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  • Writer's pictureProtea Wellness

7 tips for helping our kids in the time of COVID-19

Updated: Apr 13, 2020

If you are parenting a child at this time, you are likely consumed with the day to day concerns of: “How do I keep my kid occupied while I work from home?” “How can I make sure my kid doesn’t fall behind in school?” and “How much screen time is too much?” Many parents are also worried about their kid’s mental health, social skills and general engagement with something other than IXL and their Xbox.

There might be reason to be worried as well. Studies show that kids who go through big and frightening events have more struggles with mental health in the future than kids who don’t go through this sort of event. All our kids- every kid in the world- is experiencing a big and scary event at this time. All our kids will be affected.

But parents can act to minimize impacts on your kid(s). You can’t take the stress away 100%, but you can try- in small ways- to alleviate some of it.

Here are some ideas:

1.) Put on your own oxygen mask. If you are stressed, make choices to reduce your own stress first, before you engaged with your child. Breathe in and out three times. Stretch. Walk around the block. Read a book for fun. Drink some tea. Tell your kid, if they notice your stress rising, what you are doing to relieve your own stress and do it. Ask your kid to breathe with you or walk with you if they want. But even if they don’t want to go along with you, take care of yourself. They will notice and it gives them permission to care for themselves.

2.) Practice what I call “Elsa parenting.” Meaning: let it go. Not everything, of course, but you may not be able to maintain the high standards you have maintained at this time. Your kitchen maybe a wreck. Maybe your kids aren’t doing all their schoolwork. Maybe everyone is watching more TV than normal. It is OK to let some stuff go, for your sanity and for the sanity of others.

3.) Talk about feelings and how you are doing. Ask your child how they are doing. Acknowledge and validate all your child’s feelings. There may be dozens of emotions happening at once. If your kid has trouble identifying emotions, make a list or print off an emotion color wheel. Expect complex, and at times opposite emotions.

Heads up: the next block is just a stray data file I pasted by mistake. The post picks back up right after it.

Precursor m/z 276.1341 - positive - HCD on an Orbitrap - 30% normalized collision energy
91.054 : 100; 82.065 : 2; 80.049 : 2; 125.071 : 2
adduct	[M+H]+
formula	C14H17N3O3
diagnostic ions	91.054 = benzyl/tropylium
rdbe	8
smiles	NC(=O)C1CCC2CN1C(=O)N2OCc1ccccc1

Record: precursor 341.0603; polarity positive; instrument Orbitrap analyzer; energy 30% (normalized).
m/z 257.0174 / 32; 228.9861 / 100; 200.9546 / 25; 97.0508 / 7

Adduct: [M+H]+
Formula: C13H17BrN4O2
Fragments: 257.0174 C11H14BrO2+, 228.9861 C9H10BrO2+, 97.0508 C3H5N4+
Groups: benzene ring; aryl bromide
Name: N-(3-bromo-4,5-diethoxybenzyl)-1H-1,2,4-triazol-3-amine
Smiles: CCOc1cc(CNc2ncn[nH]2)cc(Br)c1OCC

4.) Take time to connect with your kid. If you are telecommuting, take the time to play a game or draw a picture with your kid during a break in your work. If you aren’t telecommuting, get that time with your kid at other times of the week. If your kid likes to game, sit with them while they are play and have them explain the game. Spending time with your child will help them stay connected to you and feel safer.

5.) Respond to questions from kids honestly. Kids are hearing rumors and incorrect statements online or even on the news. Limit information sources to ones that are reputable and not fear-mongering. If you don’t know the answer to your kid’s question, tell them that and look it up with them, from a reputable source. Let kids know too, we don’t know everything right now.

6.) Help your kids be social in the virtual world. Facetime playdates, Minecraft gatherings, Zoom dance class…take advantage of tech to keep your kid connected. While I’d usually say 3 hours of Minecraft a day is a lot, if it is the only way your kid can be social, it may be less of a problem than your child feeling isolated. Help your kids talk to their grandparents this way too, if their grandparents can use the technology on their end.

7.) Give your kid a job, or jobs. It can be a simple task, but kids who feel like they can help and contribute increases feelings of self worth. Ask them to wipe the doorknobs with cleaning solution twice a day. Or ask them to help you garden or vacuum or cook. Let them help and remind them that their actions impact others.

Even though we all want to shelter our children from this hard time in the world, we can't. Embrace what you can do. If your child is really struggling, therapists are still seeing kids, either in office or through telehealth. If you have concerns, reach out. The more support kids get now, the better they are likely to be in the future.

Written by Katie Jo Glaves, LMFT, CMHS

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